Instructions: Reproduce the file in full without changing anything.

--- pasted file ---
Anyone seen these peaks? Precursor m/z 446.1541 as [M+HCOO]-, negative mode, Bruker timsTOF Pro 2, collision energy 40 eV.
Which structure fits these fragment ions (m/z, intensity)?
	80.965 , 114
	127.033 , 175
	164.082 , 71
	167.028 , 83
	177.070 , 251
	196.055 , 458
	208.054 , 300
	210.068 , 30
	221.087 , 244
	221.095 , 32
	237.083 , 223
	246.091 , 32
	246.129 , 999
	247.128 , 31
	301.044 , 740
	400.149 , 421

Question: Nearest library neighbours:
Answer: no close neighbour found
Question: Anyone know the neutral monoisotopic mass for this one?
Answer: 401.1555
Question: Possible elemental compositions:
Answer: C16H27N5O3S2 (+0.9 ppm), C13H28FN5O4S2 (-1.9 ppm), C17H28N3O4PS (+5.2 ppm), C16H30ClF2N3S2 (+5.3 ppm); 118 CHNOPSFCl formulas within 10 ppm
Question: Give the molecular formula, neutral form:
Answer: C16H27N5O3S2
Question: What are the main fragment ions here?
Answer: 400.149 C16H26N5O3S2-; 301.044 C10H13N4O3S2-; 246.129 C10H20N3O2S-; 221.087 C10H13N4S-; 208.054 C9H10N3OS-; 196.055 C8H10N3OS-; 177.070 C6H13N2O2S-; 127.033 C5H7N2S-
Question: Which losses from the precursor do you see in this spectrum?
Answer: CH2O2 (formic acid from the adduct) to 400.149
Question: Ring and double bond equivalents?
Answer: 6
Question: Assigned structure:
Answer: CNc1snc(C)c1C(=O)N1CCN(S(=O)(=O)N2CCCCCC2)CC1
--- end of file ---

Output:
Anyone seen these peaks? Precursor m/z 446.1541 as [M+HCOO]-, negative mode, Bruker timsTOF Pro 2, collision energy 40 eV.
Which structure fits these fragment ions (m/z, intensity)?
	80.965 , 114
	127.033 , 175
	164.082 , 71
	167.028 , 83
	177.070 , 251
	196.055 , 458
	208.054 , 300
	210.068 , 30
	221.087 , 244
	221.095 , 32
	237.083 , 223
	246.091 , 32
	246.129 , 999
	247.128 , 31
	301.044 , 740
	400.149 , 421

Question: Nearest library neighbours:
Answer: no close neighbour found
Question: Anyone know the neutral monoisotopic mass for this one?
Answer: 401.1555
Question: Possible elemental compositions:
Answer: C16H27N5O3S2 (+0.9 ppm), C13H28FN5O4S2 (-1.9 ppm), C17H28N3O4PS (+5.2 ppm), C16H30ClF2N3S2 (+5.3 ppm); 118 CHNOPSFCl formulas within 10 ppm
Question: Give the molecular formula, neutral form:
Answer: C16H27N5O3S2
Question: What are the main fragment ions here?
Answer: 400.149 C16H26N5O3S2-; 301.044 C10H13N4O3S2-; 246.129 C10H20N3O2S-; 221.087 C10H13N4S-; 208.054 C9H10N3OS-; 196.055 C8H10N3OS-; 177.070 C6H13N2O2S-; 127.033 C5H7N2S-
Question: Which losses from the precursor do you see in this spectrum?
Answer: CH2O2 (formic acid from the adduct) to 400.149
Question: Ring and double bond equivalents?
Answer: 6
Question: Assigned structure:
Answer: CNc1snc(C)c1C(=O)N1CCN(S(=O)(=O)N2CCCCCC2)CC1